This last trait ultimately undermines Pillar and the bargaining theory, for
some wars end when a party unilaterally decides to quit.
This unilateral withdrawal
forms the basis for a second theory, focused on the strategic interests of a
nation within the international system. Under this theory there is no real
consideration of the benefits of making a negotiated settlement with an
opponent; a party to conflict will cease its participation when the costs it
pays to conduct a war exceed the possible value to it of continuing the
conflict. An example of the theory in action might be the response of the
colonial powers in the 19th and 20th centuries to
popular revolutions in their empires. After a certain
period of attempting to put down the revolts, most colonial powers simply
packed up and went home leaving significant investment behind. In some cases,
such as the British Commonwealth or the Francophone Conference, colonial powers
sought to maintain an economic or cultural presence in their former
possessions. One might argue the transition of the Soviet Union into the
Commonwealth of Independent States (CIS) is a modern-day example of this idea,
that rather than attempt to keep its empire intact the Soviet leadership simply
gave up. A variation of this theory was applied to the Second World War to
evaluate whether there was a cost in casualties that would have forced a
The third theory involves the
actions of a "decision maker," a key figure (or perhaps a fractional elite)
within a country which either by his presence or absence affects the decision
to continue war.9 The reported influence of Emperor Hirohito in forcing the
Japanese Government to sue for peace or conversely the suicide of Hitler as the
Soviets entered Berlin lend a considerable amount of weight to the validity of
this theory in certain circumstances. In Somalia, Somali warlord Mohammed
Aideed was identified as the "enemy" center of gravity in Somalia by some
policy makers. Attacks on UN peacekeepers were often blamed on Aideed before
the attacks were investigated. US and UN policy at times seemed designed to
marginalize Aideed, but it had the opposite effect of raising his influence,
according to many observers.
The final theory emphasizes
the effects of national domestic politics, not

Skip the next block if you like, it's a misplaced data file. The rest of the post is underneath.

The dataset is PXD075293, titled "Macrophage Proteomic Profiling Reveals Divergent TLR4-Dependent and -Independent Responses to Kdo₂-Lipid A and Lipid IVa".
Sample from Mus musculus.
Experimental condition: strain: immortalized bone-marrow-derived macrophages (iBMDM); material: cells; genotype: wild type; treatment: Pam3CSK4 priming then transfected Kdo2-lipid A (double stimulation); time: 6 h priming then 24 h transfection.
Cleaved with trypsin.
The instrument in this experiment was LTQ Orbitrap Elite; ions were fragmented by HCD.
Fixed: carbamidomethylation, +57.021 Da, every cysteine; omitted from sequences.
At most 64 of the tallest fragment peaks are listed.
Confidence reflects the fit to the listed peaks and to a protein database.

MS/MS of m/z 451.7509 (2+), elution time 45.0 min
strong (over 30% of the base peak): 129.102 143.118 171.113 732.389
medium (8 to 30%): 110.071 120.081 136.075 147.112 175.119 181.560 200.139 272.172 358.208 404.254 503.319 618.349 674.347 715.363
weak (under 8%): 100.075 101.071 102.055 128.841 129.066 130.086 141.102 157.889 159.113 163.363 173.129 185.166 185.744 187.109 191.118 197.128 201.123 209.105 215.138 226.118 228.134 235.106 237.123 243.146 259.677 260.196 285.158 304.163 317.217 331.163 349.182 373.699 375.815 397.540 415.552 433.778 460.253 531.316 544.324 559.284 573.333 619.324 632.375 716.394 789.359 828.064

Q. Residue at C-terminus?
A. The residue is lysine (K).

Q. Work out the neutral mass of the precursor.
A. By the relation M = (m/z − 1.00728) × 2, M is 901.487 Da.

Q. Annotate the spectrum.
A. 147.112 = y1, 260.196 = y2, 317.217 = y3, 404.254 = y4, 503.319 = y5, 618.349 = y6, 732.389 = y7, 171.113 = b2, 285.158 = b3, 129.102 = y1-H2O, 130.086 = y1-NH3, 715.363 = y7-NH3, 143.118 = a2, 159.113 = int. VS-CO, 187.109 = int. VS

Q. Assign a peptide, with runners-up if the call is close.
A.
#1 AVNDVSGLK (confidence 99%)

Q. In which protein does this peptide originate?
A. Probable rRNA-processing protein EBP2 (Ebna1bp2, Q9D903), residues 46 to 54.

international relations, on a nation's decision to end
a war. Both Bracken and Holl held that it is the action and influence of
domestic groups on a nation's leaders that is the greatest determinant of the
decision to end a war. Holl was particularly interested in how asymmetrical
wars, where one belligerent is more powerful than the other in some way, are
terminated on terms unfavorable to the stronger party.10 In both Algeria and
Vietnam French forces were unable to make effective use of their greater
resources. Neither was the United States able to win in Vietnam. Popular
opposition with the war in both countries prior to national elections forced
decision makers to reign in and ultimately end
participation in each of the conflicts. In these cases
it was popular pressure, not personal choice, political courage, or a sense of
righteousness that forced policy makers to terminate the war. A cynical view,
no doubt. One problem with applying this theory to a wider range of conflicts
is that it would seem by its very nature that such a theory requires that at
least one of the participants be a popular democracy. Holl also downplays the
political impact of the legislature on the process, a nuance that has obviously
changed since the Vietnam War era.11
These theories regarding the
mechanics of war termination are not necessarily exclusive. Certain shades of
the four color many decisions to terminate particular wars. Holl's argument
that domestic political consideration forms the most important influence is
tempered by Pillar's observations that thoughtful consideration of cost and
benefits analysis are equally applicable in the same situation. Another comment
on Holl, and
perhaps reflecting more the changes in the international
system since the 1970's than a flaw in her reasoning, is that her approach
implies that termination from domestic political considerations is a lengthy
process that requires an gradual attitude shift by the policy maker to
terminate a war. Are there in fact more influences on the decision to terminate
a conflict? The impact of direct access media has been considered by some of
the theorists, particularly Holl.12 As
seen in Somalia and the end of Desert Storm a sudden negative public
reaction to an operational incident can force an immediate decision to
terminate involvement. Events in Somalia -- the televised images of a dead US
Army Ranger being dragged through the streets of Mogadishu -- suggest that a
"CNN factor", named after the US based international news station, can by
itself force policy
makers into a conflict termination process.
War Termination Applied to Operations Other Than War
The theories above provide